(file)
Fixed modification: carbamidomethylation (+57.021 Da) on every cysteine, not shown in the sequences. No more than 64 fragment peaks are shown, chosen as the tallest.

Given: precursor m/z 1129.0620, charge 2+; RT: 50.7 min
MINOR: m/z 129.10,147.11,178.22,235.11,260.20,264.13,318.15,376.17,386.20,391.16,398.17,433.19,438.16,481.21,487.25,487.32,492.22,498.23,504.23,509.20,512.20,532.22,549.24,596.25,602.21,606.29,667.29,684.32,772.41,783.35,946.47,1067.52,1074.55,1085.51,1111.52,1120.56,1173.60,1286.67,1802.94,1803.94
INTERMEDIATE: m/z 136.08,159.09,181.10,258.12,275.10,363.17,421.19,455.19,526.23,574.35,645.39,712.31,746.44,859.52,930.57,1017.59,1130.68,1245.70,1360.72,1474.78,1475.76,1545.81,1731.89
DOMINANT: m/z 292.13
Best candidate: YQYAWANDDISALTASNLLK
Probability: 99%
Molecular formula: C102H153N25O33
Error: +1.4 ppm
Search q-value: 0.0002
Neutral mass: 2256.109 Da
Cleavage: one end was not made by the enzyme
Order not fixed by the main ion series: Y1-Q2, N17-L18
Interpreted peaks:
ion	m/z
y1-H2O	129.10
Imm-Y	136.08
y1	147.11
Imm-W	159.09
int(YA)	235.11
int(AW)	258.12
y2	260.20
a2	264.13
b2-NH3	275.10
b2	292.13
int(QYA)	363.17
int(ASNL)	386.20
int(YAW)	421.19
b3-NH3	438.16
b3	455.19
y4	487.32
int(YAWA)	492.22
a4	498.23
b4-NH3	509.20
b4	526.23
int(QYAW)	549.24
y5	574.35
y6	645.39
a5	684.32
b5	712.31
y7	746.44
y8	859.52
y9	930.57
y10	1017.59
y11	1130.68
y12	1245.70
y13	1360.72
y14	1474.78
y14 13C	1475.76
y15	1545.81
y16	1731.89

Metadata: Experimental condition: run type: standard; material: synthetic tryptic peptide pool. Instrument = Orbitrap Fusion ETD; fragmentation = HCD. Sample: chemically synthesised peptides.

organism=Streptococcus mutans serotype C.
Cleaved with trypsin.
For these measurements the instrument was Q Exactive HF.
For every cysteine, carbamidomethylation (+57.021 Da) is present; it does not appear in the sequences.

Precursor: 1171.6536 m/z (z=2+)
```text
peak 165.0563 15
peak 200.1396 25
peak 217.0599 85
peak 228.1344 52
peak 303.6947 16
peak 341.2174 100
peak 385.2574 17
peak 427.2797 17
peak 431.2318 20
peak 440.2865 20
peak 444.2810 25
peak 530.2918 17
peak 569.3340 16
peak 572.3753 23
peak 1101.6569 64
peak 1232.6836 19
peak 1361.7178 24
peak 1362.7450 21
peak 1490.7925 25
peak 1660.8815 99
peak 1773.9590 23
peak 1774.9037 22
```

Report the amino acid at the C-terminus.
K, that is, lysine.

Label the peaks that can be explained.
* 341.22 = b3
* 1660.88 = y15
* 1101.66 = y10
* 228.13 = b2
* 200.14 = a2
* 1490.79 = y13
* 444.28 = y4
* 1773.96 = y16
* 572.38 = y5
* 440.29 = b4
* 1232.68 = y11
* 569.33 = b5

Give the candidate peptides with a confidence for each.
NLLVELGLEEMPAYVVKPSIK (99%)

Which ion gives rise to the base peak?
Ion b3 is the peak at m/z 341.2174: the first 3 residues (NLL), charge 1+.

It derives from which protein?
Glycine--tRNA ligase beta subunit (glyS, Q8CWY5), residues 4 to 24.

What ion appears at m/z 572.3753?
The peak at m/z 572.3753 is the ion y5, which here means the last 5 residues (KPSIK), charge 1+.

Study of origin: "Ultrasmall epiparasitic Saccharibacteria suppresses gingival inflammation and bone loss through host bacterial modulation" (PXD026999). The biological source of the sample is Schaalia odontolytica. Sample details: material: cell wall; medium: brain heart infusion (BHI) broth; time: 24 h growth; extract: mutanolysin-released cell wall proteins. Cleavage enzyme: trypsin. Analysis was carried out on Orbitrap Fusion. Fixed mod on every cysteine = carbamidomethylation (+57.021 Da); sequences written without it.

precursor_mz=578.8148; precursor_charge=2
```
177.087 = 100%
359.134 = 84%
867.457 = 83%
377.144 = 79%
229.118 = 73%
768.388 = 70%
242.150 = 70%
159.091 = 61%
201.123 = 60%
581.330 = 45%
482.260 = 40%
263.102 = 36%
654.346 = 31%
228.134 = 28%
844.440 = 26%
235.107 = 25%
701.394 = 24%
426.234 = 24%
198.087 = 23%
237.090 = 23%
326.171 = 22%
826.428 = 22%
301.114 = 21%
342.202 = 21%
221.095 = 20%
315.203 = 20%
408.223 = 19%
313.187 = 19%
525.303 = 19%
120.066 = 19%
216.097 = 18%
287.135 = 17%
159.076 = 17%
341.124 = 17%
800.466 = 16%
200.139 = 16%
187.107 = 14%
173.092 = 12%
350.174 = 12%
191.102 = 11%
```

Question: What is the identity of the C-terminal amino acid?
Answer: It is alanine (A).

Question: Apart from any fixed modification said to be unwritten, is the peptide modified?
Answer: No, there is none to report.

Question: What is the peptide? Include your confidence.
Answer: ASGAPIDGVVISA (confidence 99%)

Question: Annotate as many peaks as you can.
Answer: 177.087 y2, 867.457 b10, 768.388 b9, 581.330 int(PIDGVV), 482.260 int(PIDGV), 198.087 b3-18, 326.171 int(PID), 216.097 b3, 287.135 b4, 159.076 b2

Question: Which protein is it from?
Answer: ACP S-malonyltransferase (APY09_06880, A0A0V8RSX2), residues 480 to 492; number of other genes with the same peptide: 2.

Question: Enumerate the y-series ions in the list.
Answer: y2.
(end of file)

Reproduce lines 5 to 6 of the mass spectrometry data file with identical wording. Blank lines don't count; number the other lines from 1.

DOMINANT: m/z 292.13
Best candidate: YQYAWANDDISALTASNLLK